Review: Honor in the Dust

I really enjoyed James Loewen’s books about how we record and pass on history.  One of the points he made was how few books there are that chronicle the US war in the Philippines, so I decided that when one came up on my radar I’d be sure to have a look.  Enter Gregg Jones and Honor in the Dust, which discusses Roosevelt, that war, and US imperialism.

Jones does a nice job corralling his facts and following the chronology of the conflict.  He tracks the US’s grab for Cuba and the almost incidental grab for the Philippines in support of their revolutionaries.  It is a good place to start as it frames Roosevelt’s character and support for military intervention well against the times before getting into the dirty details of the Philippine War.

The details are pretty dirty, and not at all surprising to any 21st century observer.  US soldiers in a hostile and grueling environment are ordered to use extreme measures to put down insurrections lead by desperate guerrilla fighters.  Slaughter, torture, and betrayal abound, and when these actions come to light the high command denies everything.  Except that with more than 100 years of time and investigation there is much stronger consensus about the misdeeds committed and the origin of them. It makes for depressing reading, especially when it rings so much like foreshadowing.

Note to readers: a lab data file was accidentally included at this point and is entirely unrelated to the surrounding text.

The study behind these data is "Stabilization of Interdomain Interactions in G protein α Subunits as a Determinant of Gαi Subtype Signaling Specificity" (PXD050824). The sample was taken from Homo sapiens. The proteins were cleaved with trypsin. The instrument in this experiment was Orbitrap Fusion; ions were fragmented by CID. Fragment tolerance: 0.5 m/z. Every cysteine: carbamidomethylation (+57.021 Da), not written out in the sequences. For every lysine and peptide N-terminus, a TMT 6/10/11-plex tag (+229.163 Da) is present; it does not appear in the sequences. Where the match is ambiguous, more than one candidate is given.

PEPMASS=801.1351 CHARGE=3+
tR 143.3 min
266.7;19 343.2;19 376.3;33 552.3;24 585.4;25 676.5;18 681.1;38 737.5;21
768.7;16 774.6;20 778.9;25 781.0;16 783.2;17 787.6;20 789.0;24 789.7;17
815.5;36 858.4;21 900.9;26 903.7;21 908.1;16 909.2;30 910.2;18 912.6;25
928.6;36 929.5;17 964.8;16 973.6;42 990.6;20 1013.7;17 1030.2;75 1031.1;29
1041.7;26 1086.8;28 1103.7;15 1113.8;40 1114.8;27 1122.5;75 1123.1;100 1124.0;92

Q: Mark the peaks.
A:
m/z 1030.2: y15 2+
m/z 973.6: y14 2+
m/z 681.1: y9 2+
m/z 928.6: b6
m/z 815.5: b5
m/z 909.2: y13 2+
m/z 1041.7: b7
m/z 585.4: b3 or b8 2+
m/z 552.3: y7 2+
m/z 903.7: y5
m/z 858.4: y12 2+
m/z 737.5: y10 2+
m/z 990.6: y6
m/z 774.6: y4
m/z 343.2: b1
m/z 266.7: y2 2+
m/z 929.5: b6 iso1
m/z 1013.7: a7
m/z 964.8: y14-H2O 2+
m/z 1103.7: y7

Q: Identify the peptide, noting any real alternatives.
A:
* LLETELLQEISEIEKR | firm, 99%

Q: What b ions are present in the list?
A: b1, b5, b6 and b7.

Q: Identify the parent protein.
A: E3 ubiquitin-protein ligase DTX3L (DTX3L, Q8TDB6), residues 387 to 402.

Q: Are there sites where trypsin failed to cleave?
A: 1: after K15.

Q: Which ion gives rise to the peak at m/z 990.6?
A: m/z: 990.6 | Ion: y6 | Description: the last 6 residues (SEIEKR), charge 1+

Jones has his facts straight and writes clearly, but there is a lack of urgency to his narrative.  Events proceed inevitably but there is little tension.  Some of this may be due to a desire not to oversensationalize the events, which are quite appalling enough without embellishment.  Some of it may be that Theodore Roosevelt, the most larger-than-life of the players, disengages quite a bit from the war itself as he becomes president.  And perhaps some of the lack of tension is that we know that the public and military are going to largely forget about the lessons that the war teaches.  Whatever the reason, the narrative flags somewhat in the later part of the book.

This is important, gut-wrenching stuff to know about, but to an extent it feels like literary vegetables.  It is nutritious but does not go down easy.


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